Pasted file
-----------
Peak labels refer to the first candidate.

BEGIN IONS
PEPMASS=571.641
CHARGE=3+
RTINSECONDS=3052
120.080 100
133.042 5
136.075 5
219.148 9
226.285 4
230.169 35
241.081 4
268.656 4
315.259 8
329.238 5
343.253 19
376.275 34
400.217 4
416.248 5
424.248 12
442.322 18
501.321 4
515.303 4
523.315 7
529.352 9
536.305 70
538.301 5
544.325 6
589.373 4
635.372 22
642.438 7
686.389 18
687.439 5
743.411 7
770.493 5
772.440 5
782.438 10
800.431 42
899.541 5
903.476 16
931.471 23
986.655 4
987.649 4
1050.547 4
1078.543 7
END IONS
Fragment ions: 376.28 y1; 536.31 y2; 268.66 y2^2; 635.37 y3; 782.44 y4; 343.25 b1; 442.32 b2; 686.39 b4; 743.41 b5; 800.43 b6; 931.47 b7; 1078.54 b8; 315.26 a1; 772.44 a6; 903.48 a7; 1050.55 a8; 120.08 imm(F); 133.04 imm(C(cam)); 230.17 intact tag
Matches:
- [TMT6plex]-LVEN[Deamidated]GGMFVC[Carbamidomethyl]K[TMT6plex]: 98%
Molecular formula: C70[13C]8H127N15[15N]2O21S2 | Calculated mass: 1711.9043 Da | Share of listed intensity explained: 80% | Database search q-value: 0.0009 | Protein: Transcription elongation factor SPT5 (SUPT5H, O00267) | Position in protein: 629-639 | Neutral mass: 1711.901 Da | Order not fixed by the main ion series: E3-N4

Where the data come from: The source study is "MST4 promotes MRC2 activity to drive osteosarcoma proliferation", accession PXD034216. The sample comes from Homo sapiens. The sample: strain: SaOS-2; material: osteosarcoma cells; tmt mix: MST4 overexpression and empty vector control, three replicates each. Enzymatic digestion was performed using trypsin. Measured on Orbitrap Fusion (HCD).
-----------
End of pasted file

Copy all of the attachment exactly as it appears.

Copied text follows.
Peak labels refer to the first candidate.

BEGIN IONS
PEPMASS=571.641
CHARGE=3+
RTINSECONDS=3052
120.080 100
133.042 5
136.075 5
219.148 9
226.285 4
230.169 35
241.081 4
268.656 4
315.259 8
329.238 5
343.253 19
376.275 34
400.217 4
416.248 5
424.248 12
442.322 18
501.321 4
515.303 4
523.315 7
529.352 9
536.305 70
538.301 5
544.325 6
589.373 4
635.372 22
642.438 7
686.389 18
687.439 5
743.411 7
770.493 5
772.440 5
782.438 10
800.431 42
899.541 5
903.476 16
931.471 23
986.655 4
987.649 4
1050.547 4
1078.543 7
END IONS
Fragment ions: 376.28 y1; 536.31 y2; 268.66 y2^2; 635.37 y3; 782.44 y4; 343.25 b1; 442.32 b2; 686.39 b4; 743.41 b5; 800.43 b6; 931.47 b7; 1078.54 b8; 315.26 a1; 772.44 a6; 903.48 a7; 1050.55 a8; 120.08 imm(F); 133.04 imm(C(cam)); 230.17 intact tag
Matches:
- [TMT6plex]-LVEN[Deamidated]GGMFVC[Carbamidomethyl]K[TMT6plex]: 98%
Molecular formula: C70[13C]8H127N15[15N]2O21S2 | Calculated mass: 1711.9043 Da | Share of listed intensity explained: 80% | Database search q-value: 0.0009 | Protein: Transcription elongation factor SPT5 (SUPT5H, O00267) | Position in protein: 629-639 | Neutral mass: 1711.901 Da | Order not fixed by the main ion series: E3-N4

Where the data come from: The source study is "MST4 promotes MRC2 activity to drive osteosarcoma proliferation", accession PXD034216. The sample comes from Homo sapiens. The sample: strain: SaOS-2; material: osteosarcoma cells; tmt mix: MST4 overexpression and empty vector control, three replicates each. Enzymatic digestion was performed using trypsin. Measured on Orbitrap Fusion (HCD).